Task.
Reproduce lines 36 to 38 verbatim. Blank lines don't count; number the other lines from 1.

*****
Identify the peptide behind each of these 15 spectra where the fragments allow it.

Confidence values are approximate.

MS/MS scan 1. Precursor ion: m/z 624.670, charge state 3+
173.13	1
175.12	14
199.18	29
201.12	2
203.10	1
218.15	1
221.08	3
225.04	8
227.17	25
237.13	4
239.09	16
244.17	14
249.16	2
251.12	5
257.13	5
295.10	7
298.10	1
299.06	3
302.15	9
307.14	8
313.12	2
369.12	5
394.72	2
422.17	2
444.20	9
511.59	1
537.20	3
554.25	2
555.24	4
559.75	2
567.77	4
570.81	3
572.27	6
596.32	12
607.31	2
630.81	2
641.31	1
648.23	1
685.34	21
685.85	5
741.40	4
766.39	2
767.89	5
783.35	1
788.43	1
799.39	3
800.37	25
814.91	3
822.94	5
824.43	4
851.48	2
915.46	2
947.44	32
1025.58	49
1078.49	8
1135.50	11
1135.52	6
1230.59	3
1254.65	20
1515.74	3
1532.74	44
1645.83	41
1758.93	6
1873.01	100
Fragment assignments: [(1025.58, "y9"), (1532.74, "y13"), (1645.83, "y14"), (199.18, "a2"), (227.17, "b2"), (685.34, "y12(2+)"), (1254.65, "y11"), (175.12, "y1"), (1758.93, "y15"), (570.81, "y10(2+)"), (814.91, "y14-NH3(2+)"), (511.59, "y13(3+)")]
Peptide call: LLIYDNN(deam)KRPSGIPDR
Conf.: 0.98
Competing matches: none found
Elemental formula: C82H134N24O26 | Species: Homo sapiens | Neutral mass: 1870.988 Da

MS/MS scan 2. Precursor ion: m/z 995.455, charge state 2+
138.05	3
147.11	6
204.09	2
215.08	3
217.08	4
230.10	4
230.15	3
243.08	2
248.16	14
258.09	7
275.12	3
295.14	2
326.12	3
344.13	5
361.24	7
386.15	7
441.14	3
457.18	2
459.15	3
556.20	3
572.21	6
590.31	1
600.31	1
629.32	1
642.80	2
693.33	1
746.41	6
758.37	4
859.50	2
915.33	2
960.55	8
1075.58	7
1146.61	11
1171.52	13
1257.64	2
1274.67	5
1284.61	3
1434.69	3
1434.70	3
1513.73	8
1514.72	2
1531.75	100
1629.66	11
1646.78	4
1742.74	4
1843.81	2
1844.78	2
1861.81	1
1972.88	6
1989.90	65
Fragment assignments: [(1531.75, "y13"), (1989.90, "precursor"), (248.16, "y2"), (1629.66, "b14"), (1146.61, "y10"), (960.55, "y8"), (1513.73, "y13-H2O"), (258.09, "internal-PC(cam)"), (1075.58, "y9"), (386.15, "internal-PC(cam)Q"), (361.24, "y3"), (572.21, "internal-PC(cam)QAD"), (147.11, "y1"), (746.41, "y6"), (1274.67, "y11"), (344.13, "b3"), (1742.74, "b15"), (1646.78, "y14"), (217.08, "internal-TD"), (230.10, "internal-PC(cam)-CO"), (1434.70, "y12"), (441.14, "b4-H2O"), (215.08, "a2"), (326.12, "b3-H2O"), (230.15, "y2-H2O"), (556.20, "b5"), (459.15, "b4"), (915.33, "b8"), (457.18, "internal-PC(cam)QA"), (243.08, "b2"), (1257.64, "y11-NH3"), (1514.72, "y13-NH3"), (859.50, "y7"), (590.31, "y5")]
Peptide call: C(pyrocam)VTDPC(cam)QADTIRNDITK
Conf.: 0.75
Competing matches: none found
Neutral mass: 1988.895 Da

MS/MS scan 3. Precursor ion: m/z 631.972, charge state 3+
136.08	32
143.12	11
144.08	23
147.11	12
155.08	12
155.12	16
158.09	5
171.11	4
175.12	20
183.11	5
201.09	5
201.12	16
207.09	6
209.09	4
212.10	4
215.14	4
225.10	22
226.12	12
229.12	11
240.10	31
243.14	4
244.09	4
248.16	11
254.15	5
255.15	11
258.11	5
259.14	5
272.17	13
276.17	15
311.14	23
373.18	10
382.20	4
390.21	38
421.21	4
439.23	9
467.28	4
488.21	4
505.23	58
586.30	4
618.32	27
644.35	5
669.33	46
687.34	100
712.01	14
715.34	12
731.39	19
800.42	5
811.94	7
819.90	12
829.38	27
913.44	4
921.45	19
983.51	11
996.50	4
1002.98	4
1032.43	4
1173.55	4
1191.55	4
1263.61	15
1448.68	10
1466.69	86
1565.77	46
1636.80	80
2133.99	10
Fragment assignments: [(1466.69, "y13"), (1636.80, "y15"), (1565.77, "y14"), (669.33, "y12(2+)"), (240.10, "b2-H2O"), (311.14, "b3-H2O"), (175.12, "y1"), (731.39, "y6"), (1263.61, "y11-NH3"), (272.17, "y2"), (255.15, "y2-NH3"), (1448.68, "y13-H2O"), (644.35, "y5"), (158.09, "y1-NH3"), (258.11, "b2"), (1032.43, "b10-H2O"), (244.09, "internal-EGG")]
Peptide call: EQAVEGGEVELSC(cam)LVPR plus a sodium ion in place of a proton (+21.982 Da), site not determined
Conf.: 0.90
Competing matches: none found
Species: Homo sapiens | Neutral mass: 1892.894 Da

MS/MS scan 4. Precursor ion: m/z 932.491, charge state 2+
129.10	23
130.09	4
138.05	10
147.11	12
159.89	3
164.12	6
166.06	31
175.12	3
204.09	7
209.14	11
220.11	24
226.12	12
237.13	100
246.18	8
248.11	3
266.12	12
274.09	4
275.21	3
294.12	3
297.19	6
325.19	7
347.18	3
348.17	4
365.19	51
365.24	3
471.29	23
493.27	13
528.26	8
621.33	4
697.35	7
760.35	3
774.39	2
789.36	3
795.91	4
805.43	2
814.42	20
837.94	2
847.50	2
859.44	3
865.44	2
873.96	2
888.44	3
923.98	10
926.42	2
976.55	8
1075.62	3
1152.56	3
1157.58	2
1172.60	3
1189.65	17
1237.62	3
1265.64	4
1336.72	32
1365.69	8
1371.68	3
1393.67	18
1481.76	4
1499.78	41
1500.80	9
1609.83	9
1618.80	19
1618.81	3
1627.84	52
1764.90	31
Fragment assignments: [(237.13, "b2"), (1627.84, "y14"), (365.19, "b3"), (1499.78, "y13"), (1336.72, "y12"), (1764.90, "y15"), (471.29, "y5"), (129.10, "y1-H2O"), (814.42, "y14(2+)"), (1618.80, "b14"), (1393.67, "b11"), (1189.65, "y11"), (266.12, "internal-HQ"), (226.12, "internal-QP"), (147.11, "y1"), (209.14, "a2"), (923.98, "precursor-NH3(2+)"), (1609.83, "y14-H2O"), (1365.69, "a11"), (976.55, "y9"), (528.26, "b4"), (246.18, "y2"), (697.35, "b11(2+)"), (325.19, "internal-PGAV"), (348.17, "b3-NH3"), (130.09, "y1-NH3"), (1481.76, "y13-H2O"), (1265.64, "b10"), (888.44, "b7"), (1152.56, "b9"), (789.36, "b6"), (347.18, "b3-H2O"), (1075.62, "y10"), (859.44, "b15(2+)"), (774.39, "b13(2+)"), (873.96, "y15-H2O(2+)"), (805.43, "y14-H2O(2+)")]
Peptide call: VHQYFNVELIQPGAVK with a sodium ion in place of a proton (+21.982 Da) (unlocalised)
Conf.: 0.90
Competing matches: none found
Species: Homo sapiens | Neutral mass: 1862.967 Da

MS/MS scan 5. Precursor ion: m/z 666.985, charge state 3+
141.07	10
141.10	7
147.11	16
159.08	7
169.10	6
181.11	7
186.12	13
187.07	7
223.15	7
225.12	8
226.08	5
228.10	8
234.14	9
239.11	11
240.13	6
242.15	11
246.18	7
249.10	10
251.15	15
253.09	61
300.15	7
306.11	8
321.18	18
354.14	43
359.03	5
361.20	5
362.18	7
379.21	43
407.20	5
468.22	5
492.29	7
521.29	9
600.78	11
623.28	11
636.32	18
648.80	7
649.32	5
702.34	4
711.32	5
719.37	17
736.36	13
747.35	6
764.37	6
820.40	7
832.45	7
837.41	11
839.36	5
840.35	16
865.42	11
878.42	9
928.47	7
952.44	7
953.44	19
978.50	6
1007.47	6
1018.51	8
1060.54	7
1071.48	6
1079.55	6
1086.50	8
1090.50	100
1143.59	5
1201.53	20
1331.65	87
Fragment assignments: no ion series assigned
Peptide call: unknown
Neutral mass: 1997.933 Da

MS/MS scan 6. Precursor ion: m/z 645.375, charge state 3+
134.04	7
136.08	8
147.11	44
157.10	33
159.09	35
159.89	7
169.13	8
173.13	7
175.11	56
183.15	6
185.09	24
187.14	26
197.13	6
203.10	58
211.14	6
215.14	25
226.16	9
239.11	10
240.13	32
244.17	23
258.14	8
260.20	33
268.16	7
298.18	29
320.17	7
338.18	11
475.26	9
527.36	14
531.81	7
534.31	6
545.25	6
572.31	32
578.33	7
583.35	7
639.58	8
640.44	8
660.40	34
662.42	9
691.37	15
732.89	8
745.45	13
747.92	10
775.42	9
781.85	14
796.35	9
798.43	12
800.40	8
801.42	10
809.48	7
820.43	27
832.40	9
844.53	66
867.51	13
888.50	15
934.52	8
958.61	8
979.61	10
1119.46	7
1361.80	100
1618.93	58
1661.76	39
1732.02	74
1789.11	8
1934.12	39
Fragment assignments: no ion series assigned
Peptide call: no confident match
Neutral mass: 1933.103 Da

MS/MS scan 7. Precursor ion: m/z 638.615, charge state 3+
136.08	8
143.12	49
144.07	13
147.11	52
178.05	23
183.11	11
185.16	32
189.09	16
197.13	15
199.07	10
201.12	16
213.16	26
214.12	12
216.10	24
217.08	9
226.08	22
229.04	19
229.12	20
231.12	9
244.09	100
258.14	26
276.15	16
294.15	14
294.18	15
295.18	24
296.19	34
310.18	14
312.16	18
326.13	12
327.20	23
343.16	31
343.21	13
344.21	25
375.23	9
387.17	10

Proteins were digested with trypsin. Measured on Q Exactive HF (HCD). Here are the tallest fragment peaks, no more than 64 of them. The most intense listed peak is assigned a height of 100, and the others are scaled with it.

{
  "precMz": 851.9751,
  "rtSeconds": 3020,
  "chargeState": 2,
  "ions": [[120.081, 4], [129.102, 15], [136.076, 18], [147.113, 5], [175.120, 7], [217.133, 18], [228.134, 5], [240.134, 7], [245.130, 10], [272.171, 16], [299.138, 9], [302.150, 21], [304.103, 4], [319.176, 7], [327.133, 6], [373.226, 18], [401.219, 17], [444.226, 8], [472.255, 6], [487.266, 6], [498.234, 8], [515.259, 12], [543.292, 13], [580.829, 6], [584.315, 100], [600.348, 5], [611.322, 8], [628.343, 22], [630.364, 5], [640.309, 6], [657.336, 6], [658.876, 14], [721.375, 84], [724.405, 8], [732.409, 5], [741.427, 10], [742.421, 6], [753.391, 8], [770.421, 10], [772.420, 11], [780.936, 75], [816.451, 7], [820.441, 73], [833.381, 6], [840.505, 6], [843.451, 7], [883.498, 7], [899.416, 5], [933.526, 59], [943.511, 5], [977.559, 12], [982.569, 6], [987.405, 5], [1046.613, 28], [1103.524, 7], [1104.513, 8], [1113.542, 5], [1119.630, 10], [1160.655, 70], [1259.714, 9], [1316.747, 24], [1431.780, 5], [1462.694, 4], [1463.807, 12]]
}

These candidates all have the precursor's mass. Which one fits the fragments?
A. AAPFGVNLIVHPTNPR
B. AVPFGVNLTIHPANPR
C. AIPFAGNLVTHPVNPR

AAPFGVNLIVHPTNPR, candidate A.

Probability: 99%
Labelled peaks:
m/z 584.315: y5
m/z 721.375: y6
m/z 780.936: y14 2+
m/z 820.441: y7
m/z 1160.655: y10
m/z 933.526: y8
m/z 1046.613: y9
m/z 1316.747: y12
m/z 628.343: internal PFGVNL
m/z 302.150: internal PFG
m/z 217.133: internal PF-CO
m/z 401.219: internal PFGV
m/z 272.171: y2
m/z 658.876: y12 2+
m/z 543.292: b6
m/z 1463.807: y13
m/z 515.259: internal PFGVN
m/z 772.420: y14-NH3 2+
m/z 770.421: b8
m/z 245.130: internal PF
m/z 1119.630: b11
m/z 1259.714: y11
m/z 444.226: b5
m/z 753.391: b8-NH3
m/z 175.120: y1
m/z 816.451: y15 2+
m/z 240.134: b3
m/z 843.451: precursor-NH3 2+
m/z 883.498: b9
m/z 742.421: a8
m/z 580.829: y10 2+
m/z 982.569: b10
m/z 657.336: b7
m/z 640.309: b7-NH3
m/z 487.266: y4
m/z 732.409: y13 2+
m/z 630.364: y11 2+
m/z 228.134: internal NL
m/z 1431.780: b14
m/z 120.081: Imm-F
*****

572.27	6
596.32	12
607.31	2